COVID-19: The Critical Role of Real-World Evidence Made Real May 6, 2020

In response to the COVID-19 pandemic, the HLTH Matters Blog Series will be interviewing experts from across the health ecosystem to bring timely facts and updates to the HLTH community. A post written by Aetion CEO Carolyn Magill details the role of real-world evidence in the fight against coronavirus.

“I’m certain that it’s critical we look to real-world data (RWD), right now, for answers,” Magill wrote.

Real-world data represent our daily lives as captured by sources like health insurance claims, electronic health records, labs, and wearable devices. The benefit of RWD is that they provide a rich and current view of patient experiences, sometimes with as few as a two-day lag time. They shed light on practice patterns and outcomes for people in different demographics and people with various co-occurring diseases.

With the right level of scientific rigor, Magill wrote, we can transform these data into real-world evidence (RWE), evidence that is credible enough for conclusions on treatment safety and effectiveness. At Aetion, they use the Aetion Evidence Platform to quickly run and re-run analyses as data accrue, and to support transparency and replicability of results.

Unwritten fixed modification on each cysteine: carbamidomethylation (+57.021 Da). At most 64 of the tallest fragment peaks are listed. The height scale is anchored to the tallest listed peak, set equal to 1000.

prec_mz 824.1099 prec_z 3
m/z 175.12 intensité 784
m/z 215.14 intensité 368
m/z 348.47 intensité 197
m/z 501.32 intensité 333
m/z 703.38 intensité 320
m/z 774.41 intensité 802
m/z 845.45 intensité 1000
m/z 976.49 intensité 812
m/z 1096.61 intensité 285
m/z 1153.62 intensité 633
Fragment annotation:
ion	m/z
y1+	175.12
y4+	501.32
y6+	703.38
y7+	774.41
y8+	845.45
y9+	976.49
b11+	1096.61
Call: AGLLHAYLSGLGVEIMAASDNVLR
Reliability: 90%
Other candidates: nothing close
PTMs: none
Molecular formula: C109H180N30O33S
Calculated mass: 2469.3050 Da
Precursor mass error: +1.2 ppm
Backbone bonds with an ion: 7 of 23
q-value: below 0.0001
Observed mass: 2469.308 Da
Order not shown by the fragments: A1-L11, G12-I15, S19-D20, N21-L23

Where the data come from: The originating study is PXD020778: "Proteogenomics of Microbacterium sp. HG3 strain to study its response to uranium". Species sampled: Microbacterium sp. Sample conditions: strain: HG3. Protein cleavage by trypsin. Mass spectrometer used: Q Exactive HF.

Aetion isn’t alone in looking to RWD to address the COVID-19 crisis. The company has joined with the Reagan-Udall Foundation for the FDA and Friends of Cancer Research in a joint effort called COVID-19 Evidence Accelerator. These kinds of cross-industry collaborations—with data providers, governments, academia, and health systems—deliver insights to the people who need them most.

A collaboration between Aetion and HealthVerity resulted in the development of the Real-Time Insights and Evidence system. The company’s biopharma and payer partners are using the system to get data that allows researchers to create a system of studies to respond in real time to COVID-19.

“Lastly, especially, I’m grateful to the scientists that will lead us to the other side of this crisis, as they help the world understand, manage, and treat disease,” Magill concluded.

Read the original post here.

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